What was Unforgettable: The feeling of being so small next to the towering rock faces in the park. They’re less intimidating than granite, probably because the rock is red instead of dark gray, but looking up and seeing the dots of trees on top of the cliffs really gives you a different perspective on your human life here on Earth.
What Sucked: This park was pretty crowded, even in the off season. I’m not sure going later in the season when more of the park had melted would have been better unless we planned to hike further out into the backcountry.
19. Pinnacles National Park by Soledad, California
Quick Overview: Every time we told someone about this park, no one knew what it was or where it was. To be fair, it’s not really near anything — it’s inland between San Francisco and Malibu. It’s a great place to wander, but check to make sure you can actually get to some of the cave areas (rain, rock slides, and bat colonies can cause closures).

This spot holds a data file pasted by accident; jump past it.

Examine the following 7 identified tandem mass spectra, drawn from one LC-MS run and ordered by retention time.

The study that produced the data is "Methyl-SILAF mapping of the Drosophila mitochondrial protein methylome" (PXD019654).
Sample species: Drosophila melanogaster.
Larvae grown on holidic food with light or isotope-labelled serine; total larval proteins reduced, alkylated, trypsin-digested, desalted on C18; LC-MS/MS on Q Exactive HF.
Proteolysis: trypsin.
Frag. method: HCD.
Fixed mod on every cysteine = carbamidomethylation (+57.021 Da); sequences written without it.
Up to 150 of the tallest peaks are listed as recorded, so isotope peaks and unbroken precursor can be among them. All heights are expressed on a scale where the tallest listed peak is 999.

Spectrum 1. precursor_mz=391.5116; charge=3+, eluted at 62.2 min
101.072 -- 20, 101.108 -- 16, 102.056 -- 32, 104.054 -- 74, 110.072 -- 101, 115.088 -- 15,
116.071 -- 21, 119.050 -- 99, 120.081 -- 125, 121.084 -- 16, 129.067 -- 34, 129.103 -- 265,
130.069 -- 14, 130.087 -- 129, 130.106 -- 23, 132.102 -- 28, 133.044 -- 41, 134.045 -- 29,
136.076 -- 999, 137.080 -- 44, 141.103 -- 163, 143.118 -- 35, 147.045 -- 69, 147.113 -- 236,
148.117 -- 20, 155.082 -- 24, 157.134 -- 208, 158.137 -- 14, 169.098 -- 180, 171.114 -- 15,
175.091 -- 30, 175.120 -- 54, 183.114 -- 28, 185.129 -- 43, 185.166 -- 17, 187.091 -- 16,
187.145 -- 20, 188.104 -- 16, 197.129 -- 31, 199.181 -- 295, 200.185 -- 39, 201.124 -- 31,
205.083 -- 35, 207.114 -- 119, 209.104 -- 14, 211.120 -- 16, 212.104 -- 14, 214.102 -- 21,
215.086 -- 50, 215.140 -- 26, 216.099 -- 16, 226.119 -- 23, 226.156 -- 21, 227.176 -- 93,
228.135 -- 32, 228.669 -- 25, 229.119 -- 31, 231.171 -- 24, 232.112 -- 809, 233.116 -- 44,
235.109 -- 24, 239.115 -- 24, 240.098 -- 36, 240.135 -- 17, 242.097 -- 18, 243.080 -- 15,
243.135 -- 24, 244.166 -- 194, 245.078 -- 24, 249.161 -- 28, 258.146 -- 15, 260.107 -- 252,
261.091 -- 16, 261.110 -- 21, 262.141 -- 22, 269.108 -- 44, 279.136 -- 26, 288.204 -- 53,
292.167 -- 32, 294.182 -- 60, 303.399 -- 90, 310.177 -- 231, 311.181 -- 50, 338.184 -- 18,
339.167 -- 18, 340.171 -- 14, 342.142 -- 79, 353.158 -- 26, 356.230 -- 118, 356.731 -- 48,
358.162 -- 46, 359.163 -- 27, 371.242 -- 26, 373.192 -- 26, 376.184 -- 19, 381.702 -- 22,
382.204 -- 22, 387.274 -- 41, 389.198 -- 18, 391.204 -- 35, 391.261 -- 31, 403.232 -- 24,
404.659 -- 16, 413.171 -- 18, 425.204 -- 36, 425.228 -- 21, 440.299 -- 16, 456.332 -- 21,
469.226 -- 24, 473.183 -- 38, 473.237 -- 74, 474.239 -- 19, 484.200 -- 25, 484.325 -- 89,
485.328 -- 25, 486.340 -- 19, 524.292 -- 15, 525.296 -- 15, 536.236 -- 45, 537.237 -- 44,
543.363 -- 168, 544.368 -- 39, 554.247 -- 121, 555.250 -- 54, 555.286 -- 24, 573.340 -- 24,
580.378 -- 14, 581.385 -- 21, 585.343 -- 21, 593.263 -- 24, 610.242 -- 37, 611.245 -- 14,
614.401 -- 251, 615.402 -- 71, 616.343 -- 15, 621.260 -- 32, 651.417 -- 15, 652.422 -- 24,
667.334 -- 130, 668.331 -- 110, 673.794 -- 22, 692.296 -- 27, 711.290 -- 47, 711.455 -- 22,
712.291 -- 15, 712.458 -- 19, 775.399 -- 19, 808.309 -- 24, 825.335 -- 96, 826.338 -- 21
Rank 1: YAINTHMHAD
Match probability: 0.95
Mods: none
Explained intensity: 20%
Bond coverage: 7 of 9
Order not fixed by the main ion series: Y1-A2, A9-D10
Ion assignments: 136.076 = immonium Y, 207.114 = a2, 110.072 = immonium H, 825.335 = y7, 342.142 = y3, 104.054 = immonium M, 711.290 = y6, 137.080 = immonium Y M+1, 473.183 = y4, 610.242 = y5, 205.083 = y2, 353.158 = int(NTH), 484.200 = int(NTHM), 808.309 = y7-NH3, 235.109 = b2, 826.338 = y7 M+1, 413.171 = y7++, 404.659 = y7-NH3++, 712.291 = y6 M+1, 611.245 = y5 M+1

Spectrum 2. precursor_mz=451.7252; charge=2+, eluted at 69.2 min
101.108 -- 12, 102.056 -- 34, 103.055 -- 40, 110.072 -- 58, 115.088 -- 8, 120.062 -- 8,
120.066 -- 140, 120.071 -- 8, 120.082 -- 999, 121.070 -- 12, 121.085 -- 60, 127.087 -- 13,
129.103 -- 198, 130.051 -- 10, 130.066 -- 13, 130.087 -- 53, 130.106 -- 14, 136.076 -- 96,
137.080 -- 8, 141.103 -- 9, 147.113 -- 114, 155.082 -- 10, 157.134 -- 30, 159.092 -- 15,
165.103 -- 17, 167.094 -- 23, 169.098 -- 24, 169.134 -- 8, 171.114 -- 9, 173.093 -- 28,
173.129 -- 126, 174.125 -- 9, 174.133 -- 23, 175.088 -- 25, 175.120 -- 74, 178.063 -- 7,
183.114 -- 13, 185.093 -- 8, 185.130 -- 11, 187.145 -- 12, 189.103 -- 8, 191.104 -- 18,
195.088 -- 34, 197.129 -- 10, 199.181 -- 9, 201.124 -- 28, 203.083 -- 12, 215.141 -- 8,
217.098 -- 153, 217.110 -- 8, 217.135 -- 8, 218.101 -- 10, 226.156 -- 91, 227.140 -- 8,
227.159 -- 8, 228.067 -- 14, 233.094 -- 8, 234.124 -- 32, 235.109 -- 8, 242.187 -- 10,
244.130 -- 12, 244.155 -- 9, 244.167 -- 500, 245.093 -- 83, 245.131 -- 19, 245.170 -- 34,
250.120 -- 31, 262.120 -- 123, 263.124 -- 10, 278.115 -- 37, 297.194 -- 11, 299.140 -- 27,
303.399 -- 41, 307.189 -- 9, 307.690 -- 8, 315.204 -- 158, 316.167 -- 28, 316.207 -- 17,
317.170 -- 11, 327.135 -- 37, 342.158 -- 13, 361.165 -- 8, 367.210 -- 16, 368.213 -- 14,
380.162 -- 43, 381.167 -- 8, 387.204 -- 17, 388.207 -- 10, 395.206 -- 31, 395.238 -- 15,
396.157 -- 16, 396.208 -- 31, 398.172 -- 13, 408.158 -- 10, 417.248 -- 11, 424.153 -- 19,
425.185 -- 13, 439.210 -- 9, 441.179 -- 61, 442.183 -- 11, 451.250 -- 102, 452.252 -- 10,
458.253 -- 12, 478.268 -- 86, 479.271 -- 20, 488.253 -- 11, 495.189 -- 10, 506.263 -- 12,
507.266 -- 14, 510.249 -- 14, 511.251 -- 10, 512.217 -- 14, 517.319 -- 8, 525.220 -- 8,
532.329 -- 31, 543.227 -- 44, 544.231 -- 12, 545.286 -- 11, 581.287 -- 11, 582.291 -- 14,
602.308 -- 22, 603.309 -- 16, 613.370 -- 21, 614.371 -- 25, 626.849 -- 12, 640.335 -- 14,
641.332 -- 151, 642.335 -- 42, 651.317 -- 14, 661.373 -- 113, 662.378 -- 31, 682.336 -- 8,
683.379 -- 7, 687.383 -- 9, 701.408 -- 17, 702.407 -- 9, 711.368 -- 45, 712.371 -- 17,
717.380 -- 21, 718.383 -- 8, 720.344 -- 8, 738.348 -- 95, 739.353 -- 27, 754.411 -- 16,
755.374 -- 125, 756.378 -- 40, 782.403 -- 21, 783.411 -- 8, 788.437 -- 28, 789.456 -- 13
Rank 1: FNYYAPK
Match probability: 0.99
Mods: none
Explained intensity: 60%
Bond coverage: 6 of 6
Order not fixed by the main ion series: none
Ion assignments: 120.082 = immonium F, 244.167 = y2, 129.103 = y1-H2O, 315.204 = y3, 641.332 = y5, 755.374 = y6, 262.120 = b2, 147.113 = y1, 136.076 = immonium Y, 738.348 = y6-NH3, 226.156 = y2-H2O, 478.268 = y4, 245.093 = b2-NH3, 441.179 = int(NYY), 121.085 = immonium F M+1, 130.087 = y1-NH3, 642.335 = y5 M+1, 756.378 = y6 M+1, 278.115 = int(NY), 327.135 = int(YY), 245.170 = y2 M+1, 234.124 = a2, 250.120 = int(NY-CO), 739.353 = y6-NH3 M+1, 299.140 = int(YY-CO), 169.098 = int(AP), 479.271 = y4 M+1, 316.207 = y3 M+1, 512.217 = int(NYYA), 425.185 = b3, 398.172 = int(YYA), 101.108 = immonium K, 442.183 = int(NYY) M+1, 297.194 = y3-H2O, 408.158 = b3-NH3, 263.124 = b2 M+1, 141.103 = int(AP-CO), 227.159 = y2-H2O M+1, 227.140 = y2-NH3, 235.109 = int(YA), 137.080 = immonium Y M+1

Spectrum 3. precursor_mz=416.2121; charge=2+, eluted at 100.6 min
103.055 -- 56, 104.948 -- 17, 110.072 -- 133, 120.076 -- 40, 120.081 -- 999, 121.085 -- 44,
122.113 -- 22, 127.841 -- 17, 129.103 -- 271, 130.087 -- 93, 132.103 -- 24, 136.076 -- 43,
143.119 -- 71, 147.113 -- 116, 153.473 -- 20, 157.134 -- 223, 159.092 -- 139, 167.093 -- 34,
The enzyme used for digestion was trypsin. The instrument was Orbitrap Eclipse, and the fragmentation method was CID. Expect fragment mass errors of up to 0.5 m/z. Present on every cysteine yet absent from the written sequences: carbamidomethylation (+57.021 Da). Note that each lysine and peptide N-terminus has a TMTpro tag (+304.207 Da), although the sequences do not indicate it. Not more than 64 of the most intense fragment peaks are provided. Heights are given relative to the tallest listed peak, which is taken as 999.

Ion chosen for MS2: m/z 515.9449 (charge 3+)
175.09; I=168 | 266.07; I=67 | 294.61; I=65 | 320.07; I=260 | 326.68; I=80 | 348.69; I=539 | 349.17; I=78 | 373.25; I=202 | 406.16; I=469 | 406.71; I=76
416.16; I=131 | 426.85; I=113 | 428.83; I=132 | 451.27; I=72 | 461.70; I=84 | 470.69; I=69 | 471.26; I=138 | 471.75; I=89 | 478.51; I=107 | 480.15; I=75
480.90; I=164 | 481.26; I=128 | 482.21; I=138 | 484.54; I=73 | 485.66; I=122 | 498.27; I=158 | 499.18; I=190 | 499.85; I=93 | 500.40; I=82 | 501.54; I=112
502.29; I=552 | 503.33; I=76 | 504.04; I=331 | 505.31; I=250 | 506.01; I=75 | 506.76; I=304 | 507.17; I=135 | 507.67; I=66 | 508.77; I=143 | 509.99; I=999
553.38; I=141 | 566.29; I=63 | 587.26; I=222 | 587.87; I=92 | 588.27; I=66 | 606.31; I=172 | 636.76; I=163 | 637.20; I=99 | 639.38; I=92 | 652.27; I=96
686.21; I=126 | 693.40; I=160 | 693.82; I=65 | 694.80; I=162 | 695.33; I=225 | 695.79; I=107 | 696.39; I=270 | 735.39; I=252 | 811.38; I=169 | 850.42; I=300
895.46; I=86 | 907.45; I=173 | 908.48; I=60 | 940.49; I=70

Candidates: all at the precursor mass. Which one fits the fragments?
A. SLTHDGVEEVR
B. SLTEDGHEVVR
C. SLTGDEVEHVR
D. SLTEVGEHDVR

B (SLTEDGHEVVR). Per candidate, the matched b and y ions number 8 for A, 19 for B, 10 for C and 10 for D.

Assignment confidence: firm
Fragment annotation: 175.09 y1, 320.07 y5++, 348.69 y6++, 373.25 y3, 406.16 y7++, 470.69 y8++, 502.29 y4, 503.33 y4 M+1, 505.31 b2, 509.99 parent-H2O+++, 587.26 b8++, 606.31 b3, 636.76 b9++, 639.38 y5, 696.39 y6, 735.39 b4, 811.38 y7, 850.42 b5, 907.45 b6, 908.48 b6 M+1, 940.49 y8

When We Visited: When the sun was out, the weather was pretty perfect. However, it rained both days that we tried to visit, cutting our exploration short since the park is farther than we’d like from a Planet Fitness.
Our Top Tip: There’s not much of a visitor center, but you should still stop by for a map (and the latest on cave closures) so you can plan the hikes you want to take. There are a lot of maintained trails, and it’s worth just getting wandering among the giant boulders. Don’t forget a flashlight!
What was Unforgettable: The trails around and through Bear Gulch Cave will have you sneaking between small spaces and marveling at how the cave looks from different perspectives inside and out.
What Sucked: Pinnacles is pretty out of the way with zero cell service or wifi for at least an hour outside the park. It was cool, but kind of a one-day adventure if you ask us.
20. Great Basin National Park in the Middle of Nowhere, Nevada